That moment, fortunately, never came. McKinley finished his list, and thirty seconds later the man and mojo were reunited across the hall. "One more thing and you can go," McKinley told him as he stroked the bird's throat soothingly.
"Kreel's going to put a numbered ribbon around your neck so we'll know we've already talked to you. I presume you won't want to go through this again."
The Qasaman snorted, but otherwise ignored everyone except his mojo as Kreel wrapped the red ribbon snugly around his neck and sealed the ends together.
Then, still wordlessly, he stalked down the hall toward the exit, Kreel a step behind him.
McKinley took a deep breath, let it out in a long sigh. "And if you thought that was rough," he told Winward wryly, "wait'll you see what's on-line for tomorrow."
"I can hardly wait," Winward said as they walked back to the testing room. "You really getting anything worthwhile from all of this?"
"Oh, sure." Swiveling the recorder box around, McKinley opened a panel to reveal a compact display and keyboard. He busied himself with the latter and a set of curves appeared on the screen. "Composite of the three hundred sixty Qasamans we tested today," he told Winward. "Compared to a data base line we took on
Aventine the week before we left. The Qasamans maintain a much lower stress level, despite the obnoxious content of the questions, as long as their mojos are on their shoulders. It rises some when we put the birds across the room, but it doesn't really shoot up until the birds are out of sight. Then it actually goes above our baseline levels-right here-and it drops off much faster when they get the mojos back."
Winward pursed his lips. "Some of that could be irritation from having to go over the same questions twice," he suggested.
"And some of it could be differences between our cultures, though we've tried to minimize both effects," McKinley nodded. "Sure. We haven't got any proof yet, but the indications are certainly there."
"Yeah." Subliminal control... "So what are you doing tomorrow that'll be worse?"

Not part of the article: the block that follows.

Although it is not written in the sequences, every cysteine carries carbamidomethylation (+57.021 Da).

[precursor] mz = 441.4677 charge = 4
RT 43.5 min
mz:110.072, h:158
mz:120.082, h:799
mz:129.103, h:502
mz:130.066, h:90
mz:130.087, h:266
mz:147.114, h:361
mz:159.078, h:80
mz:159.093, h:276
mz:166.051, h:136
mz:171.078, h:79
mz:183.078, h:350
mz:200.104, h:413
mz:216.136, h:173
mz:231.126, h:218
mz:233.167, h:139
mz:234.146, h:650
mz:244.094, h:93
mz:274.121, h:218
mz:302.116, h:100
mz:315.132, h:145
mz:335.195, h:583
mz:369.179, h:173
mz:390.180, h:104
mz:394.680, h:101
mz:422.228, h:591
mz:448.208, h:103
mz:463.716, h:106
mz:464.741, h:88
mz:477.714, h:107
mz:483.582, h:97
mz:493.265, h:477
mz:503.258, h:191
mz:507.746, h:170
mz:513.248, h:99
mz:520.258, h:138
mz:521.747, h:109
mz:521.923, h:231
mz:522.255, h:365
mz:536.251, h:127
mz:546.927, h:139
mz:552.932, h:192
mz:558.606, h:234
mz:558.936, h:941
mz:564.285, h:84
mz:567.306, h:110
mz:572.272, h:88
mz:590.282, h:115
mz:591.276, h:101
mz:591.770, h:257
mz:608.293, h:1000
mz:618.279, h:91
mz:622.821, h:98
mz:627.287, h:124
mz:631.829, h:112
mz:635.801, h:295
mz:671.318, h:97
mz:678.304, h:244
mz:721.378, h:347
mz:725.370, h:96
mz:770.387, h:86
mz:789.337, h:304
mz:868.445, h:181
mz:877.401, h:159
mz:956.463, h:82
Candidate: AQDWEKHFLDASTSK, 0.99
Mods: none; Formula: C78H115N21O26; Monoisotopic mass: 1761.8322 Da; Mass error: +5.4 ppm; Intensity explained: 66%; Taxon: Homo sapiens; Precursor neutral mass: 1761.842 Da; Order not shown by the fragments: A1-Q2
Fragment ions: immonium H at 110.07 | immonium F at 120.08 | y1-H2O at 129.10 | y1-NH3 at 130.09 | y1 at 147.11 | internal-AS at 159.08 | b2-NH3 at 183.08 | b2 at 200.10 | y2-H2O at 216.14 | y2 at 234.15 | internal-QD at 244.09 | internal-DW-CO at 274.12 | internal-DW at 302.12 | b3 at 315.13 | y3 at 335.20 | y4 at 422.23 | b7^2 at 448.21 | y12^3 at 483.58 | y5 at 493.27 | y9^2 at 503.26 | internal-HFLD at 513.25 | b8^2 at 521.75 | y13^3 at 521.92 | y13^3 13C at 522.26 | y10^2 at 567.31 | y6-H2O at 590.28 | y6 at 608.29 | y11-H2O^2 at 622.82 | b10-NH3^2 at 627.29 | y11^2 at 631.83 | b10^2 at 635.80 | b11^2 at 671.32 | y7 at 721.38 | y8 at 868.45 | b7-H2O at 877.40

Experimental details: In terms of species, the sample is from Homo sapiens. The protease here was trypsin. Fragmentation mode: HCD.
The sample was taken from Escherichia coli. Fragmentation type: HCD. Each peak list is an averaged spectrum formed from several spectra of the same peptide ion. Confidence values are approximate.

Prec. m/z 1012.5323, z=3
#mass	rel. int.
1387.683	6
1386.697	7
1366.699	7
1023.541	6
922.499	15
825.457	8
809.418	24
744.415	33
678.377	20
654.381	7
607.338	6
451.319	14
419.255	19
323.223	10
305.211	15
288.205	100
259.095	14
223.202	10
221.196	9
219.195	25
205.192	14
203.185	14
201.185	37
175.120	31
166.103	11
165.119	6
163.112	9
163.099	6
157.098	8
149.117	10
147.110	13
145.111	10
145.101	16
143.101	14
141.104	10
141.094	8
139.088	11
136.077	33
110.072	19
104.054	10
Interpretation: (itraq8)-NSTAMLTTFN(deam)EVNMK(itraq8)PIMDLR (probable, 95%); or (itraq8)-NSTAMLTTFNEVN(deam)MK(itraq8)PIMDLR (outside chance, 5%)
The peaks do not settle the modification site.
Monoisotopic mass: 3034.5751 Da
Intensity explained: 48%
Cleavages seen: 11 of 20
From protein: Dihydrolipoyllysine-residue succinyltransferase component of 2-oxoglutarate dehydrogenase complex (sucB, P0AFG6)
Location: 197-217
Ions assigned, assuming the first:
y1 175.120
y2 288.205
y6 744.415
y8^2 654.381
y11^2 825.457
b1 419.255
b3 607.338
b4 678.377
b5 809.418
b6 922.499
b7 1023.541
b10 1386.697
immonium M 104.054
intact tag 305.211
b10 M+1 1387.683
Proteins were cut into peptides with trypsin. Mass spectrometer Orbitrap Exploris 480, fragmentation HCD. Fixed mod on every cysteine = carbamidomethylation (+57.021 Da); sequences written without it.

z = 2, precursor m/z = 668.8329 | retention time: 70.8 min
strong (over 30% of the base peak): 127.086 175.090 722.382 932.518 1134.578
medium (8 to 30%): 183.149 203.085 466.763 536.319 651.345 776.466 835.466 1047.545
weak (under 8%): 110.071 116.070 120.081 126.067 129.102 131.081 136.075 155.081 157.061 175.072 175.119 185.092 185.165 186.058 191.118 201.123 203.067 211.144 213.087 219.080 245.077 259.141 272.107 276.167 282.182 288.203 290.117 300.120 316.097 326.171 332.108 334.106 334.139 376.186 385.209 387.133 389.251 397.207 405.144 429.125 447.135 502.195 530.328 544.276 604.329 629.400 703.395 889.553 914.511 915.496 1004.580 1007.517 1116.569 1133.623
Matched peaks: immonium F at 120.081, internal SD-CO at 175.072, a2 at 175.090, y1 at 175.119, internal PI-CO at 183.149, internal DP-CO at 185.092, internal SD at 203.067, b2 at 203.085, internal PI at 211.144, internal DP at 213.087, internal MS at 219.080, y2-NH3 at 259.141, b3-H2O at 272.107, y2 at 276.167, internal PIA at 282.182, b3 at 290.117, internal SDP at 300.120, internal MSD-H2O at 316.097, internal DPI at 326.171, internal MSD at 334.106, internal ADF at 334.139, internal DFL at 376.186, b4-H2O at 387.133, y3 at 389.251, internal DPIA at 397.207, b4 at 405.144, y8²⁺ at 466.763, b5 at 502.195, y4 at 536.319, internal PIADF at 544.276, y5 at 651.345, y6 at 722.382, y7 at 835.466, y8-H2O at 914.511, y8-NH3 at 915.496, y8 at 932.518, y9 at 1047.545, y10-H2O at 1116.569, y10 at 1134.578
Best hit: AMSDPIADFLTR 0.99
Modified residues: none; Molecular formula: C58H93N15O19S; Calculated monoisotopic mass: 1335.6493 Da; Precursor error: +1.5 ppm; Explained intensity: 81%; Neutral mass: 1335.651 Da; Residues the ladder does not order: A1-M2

"We're going to let them keep their mojos throughout the questioning, but we're going to irritate the birds with ultrasonics and see how much if any of the tension transfers."
"Sounds like great fun. You know enough about mojo senses to know what'll do the trick?"
"We think so. I guess we'll find out."
"Um. Then day three is when you try mixing the mojos and owners up?"
"Right. And we'll also do the hunt-stress test some time in there, whenever outrider-three is able to get their bololin herd here. I only hope we'll have enough people with sensor-ribbons on by then to get us some good numbers-it's for sure we won't be able to repeat that experiment." McKinley cocked an eyebrow. "You look pensive. Trouble?"
Winward pursed his lips. "You really think it'll take the rest of the planet two more days to-figure out something's wrong and make some major response?"
"I thought we wanted them to react."
"We want them to react sufficiently for us to see their heavy weaponry, if any,"
Winward said. "We don't want them to put together something powerful enough to roll over us."
"Ouch. Yes; I concede the difference. Well... if they move faster, I guess we'll just have to speed things up. And you Cobras will have to start earning your room and board here the hard way."
Winward grimaced. Heavily armed Qasamans... and clouds of mojos. "Yes. I guess we will."
York had put in a long day aboard ship and had looked forward to at least one good night's sleep before things heated up below. But he'd been asleep barely four hours when the intercom's pinging dragged him awake. "Yes-York," he mumbled. "What is it?"
"Something happening on Qasama," the duty officer's voice said. "I think you'll want to see this."
"On my way."
Robed and barefoot, he was seated before one of the big displays in two minutes flat... and the image there was indeed worth waking him for.
"Helicopters," he identified them to the two spotters on duty. "Possibly with auxiliary thrusters-they're making pretty good speed. Where'd they come from?"